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  • Tania Haldar

HPR Hero: PHYMEAN NOUN

Some of us may never think about it. Some of us may go through an entire lifetime wishing we could do something for others. And some of us may change the lives of many. The lives of 1,300 children, to be precise.


Meet HPR Hero Phymean Noun. A warrior. A survivor of the Khmer Rouge genocide. And yet, a hero to hundreds and thousands of children.


1971. Cambodia.

Phymean Noun was born in much happier times, four years before the KR Regime took over Cambodia. But the years that followed since 1971, changed everything. Everything was wiped out for Phymean, for Cambodia, for every ethnic and religious minority and for the very foundation upon which hope and justice stood. One of the worst mass genocides in human history in which the entire country was turned into a cemetery for around two million people, Phymean’s own family became just a drop in the ocean of pain and tears.

Amongst mass executions, diseases, starvation, almost two million people were left to die, hundreds of thousands tortured, displaced, facing deaths and disabilities and mental problems. There was no hope of a future for Cambodia. This was the place Phymean grew up, just like the hundreds of thousands of other children in the country. “There was no food, no electricity. "My dad was put in jail. The images from my childhood are still clear in my mind. My aunt, her one day old baby, all my other cousins, aunts and uncles were all killed,” says Phymean. Amongst all the executions, her mother somehow got lucky. Still, she walked day to da­y on a tightrope, keeping her identity of being educated heavily guarded.


“All educated people were being killed you see. The regime wanted to raise a nation based on fear.” Controlling the masses by forcing them out of their homes and schools to raise an agrarian nation left them lost in poverty and hunger, in darkness and death. Phymean knows only too well what it is to be a hungry child. 


Just one thing she still can’t answer. “To this day, I will never really understood why they were doing this. They were all Cambodians killing Cambodians. Young children were being taught to kill their own family. And they did. Nothing made sense.”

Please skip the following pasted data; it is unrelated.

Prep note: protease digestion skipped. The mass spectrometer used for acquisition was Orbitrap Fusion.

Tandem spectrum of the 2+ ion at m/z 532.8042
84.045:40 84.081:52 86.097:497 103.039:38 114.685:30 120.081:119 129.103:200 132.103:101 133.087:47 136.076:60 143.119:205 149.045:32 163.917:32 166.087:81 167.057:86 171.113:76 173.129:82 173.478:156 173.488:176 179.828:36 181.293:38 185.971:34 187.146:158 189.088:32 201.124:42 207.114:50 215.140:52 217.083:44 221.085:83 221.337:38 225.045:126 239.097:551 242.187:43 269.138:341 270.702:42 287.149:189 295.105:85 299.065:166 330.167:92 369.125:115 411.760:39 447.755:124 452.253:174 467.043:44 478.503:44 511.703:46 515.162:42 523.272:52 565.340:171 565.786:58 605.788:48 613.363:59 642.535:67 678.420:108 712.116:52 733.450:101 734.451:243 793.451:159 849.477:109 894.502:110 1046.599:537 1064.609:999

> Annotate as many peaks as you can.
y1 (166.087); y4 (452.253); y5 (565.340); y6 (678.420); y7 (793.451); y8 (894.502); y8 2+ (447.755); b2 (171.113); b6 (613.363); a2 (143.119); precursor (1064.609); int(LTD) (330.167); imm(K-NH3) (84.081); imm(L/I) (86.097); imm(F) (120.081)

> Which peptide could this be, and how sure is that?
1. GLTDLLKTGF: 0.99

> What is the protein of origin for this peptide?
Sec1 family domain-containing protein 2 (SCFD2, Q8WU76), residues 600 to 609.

How does one survive being a witness to all this? Especially when that person is just a child? To the loss of one’s own family in the most brutal murders?


In a country where huge amounts of importance is put in family interdependence, how did Phymean, then barely under 5 years old, force herself to pull away from all of that?  Not just for her own self, but eventually grow up to pull hundreds of children out and away from their doomed fate? 


And so started Phymean’s lifelong struggle. She just had to live. Not just for herself. At a very young age, she was also given the sole responsibility of her sister’s little girl. Too small to be left alone, and a sense of responsibility already defining young Phymean, she would carry her little niece around everywhere with her, working round the clock. Managing to get only 2-3 hours of sleep in 24 hours, Phymean's battles were far from over.


“I would carry heavy bags of water to sell. It was going to pay for my school. I would walk back home alone at night, carrying my little niece. The roads were dark and empty, full of rocks and stones. I would fall and hurt myself every day, bleeding all the way back home, constantly scared of those dark and dangerous roads: someone could have come any day, any minute from behind and raped me.”


But she still did it. “It seemed as though I fell down a hundred times” But she got up a hundred times. Alone and scared, Phymean survived.


Years went by, and she finally completed school. Perhaps somewhere in her childhood, Phymean had realized that it is the uneducated masses who most get taken advantage of. So she just had to finish her schooling, no matter how hard it got for her. Or maybe it was her mother who left a lasting effect on her before passing away, “Even if you’re poor, you must finish your education.”And she did. She went on to finish her bachelor’s degree and then worked with the U.N. And that could have been her happy ending. Finally a comfortable job, a loving husband and two beautiful children. Away from all the miseries of poverty and filth and sadness. But just when life was finally completely comfortable for her for the first time ever, she chose to give it all up. Phymean could not fight evil as a child, but was determined to now clean up the gross aftermath of Cambodia since having grown up in whatever way she could. The after effects of the terrifying years under the Khmer Rouge still has Cambodia in deep, deep poverty. "My mission is to provide clean water, food, shelter, and education to every child."


The year 2002:

"One afternoon, I was eating my lunch by the riverside. A group of street children came up to me and asked me for some money to buy food. I told them to come back after some time. When I finished, I threw out the bones that were left over from the chicken I had for lunch. To my horror, I saw those children who had been waiting for me to give them money, run to garbage to eat the leftovers I just threw away. They sucked on the bones till they got every last piece of the meat.


I called them over and asked them to sit on the grass with me. I bought them their own chicken dish and the conversation that followed, changed my life. They had wanted to go to school, but their parents were too poor to afford it. Some of the kids I was speaking to had upto 10 other siblings. I knew immediately, that I just had to do something for these children who had wanted to, but couldn't go to school. I later discovered, these children lived in a disgusting, stinking, filthy dumpster, which was also home to hundreds of other impoverished hungry families all huddled together.